THE MICHIGAN DAILY
To Be Honored
Dinners And Teas Planned
For Festival Week-End
Many of the houses prefer to en-
tertain their parents during May'Fes-
tival rather than over Mother's Day,
as is evidenced by the fact that nu-
merous house parties, teas and din-
ners are being held this week-end.
Acacia is holding a parent's day to-
morrow and will entertain at dinner,
after which all will go to the Inter-
fraternity Sing. Vernon Poest, '40E,
is in charge. Alpha Delta Pi, Alpha
Gamma Delta, and Alpha Phi will
also hold dinners for both mothers
and fathers, tomorrow.
Members of Beta Theta Pi are turn-
ing over the chapter house to their
mothers this week-end. Today, they
will give a picnic luncheon followed
by a program, and a formal dinnerI
will be held tonight. Tomorrow morn-
ing the residents of Betsy Barbour,
House will honor their mothers with
To Entertain At Dinner
Chi Omega will entertain the
mothers at dinner tomorrow. Colle-
giate Sorosis is holding its annual
house party this week-end. Today
they will give a luncheon which will,
be followed by a bridge party. To-.
night, after dinner at the 'Union, all
will attend the canert Tomrrnw_
Riding Proves Popular Michigan Sport Tea Reception
Will Be Give
Name Hostesses Of Affair
To Be Given ToIorrow
' At Mosher-jordan
'Rain On The Roof' Nelson Will Entertain
Hrings Discomfort Chinese Club Sunday
, ?Prof. J. Raleigh Nelson, counselor
Ao din iiDelegates to foreign students, and Mrs. Nelson
* * *
Different Styles Of Riding'
Vary Accprding To Type
Of Saddle And Bridle
EDITOR'S NOTE: This is the fifth
in a series of articles discussing the
proper technique in the different wom-
en's sports given on campus.
By MARY ALICE MACKENZIE
Wat cal Gl~uU1. U11C1 i. 1ulluli uW , Bot, saddle, to horse and away,'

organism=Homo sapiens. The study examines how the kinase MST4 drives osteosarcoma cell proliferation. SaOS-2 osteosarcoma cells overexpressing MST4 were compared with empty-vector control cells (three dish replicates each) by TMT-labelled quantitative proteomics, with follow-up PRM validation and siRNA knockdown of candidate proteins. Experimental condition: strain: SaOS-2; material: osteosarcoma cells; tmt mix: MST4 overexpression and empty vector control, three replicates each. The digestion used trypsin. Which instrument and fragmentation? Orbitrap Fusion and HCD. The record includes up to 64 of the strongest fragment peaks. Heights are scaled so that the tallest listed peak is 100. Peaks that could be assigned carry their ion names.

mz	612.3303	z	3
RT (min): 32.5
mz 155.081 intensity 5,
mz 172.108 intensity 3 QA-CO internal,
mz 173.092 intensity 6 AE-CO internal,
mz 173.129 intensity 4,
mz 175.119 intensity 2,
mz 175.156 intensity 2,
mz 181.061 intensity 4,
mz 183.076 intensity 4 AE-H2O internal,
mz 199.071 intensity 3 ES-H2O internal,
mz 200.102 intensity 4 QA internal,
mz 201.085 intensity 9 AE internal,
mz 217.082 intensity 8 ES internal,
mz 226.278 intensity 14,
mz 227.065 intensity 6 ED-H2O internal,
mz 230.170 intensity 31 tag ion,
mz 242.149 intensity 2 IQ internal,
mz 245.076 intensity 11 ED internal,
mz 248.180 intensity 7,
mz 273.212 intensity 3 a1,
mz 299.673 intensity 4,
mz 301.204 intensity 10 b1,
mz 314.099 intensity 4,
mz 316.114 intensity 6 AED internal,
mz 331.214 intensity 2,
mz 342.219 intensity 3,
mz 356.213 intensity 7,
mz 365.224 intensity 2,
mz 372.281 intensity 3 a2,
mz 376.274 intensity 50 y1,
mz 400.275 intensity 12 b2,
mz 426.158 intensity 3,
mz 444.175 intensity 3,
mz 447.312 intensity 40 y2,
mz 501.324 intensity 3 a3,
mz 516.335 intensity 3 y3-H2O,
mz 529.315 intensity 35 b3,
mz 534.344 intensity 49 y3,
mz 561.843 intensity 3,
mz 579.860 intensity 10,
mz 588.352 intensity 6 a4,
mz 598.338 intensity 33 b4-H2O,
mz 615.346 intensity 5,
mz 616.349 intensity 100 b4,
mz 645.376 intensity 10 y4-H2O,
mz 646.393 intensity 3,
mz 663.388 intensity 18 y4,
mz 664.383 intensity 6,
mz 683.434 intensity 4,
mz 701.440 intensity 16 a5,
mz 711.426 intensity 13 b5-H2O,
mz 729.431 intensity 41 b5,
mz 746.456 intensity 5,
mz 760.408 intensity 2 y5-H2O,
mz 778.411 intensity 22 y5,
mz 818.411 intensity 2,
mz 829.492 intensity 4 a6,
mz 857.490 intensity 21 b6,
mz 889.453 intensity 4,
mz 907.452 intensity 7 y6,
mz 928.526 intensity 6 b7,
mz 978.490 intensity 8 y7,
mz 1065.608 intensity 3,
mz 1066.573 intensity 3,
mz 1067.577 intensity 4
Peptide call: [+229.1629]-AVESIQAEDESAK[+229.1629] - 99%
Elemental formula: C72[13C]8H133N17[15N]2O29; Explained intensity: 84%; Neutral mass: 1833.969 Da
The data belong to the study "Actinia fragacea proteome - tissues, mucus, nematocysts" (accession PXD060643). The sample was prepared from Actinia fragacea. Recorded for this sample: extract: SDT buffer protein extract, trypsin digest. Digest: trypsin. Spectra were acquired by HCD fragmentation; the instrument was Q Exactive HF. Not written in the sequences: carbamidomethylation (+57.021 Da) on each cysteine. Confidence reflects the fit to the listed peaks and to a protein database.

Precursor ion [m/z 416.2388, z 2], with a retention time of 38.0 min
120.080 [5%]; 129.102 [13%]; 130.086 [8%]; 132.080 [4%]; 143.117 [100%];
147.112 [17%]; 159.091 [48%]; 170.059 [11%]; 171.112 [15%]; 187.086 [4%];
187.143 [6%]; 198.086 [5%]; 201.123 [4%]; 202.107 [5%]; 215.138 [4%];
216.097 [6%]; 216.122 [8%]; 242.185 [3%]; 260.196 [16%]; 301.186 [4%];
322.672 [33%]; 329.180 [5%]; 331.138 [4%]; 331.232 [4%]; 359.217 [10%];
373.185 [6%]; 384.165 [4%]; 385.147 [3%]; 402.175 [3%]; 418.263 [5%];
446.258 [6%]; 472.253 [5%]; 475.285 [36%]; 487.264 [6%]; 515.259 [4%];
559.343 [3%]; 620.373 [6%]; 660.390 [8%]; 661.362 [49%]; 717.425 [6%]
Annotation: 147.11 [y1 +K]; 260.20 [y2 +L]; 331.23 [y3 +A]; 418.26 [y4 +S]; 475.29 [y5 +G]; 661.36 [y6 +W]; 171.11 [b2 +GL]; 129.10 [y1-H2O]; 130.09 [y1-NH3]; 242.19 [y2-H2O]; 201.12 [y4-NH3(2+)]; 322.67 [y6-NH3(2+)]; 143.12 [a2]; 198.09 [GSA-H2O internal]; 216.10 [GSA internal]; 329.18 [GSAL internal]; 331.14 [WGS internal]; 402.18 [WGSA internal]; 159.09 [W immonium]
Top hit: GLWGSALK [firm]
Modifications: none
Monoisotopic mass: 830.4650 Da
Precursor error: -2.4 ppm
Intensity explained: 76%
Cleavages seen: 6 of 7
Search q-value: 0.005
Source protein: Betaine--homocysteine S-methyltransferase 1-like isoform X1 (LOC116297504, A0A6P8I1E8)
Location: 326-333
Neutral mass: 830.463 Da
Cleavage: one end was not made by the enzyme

they will entertain both mothers and was the way Robert Browning phrased
fathers at dinner, it. But there's more to riding than
The members of Delta Delta Delta just that according to Miss Hilda
are also honoring their mothers at a Burr, instructor of physical educa-
house party. This afternoon they are tion for women and faculty adviser
giving a bridge tea and tonight will of the women's riding club, Crop and
attend the concert. Tomorrow a din- Saddle.
ner and breakfast will be given at The many different styles of riding
the house. are apt to differ according to the
To Honor Fathers Also type of saddle used, Miss Burr said.
Delta Gamma is honoring both The saddle most frequently seen in
mothers and fathers this week-end, this part of the country is English
This noon they will entertain with or flat one. Although one may use
a buffet lunch at the chapter house the forward seat for this saddle, the
and then will attend the concert or average rider seems to prefer the
play golf. Tonight there will be a English hacking seat. The leg from
dinner at the League and tomorrow, knee to ankle hangs straight and the
a dinner at the house will conclude stirrup leathers are rather longer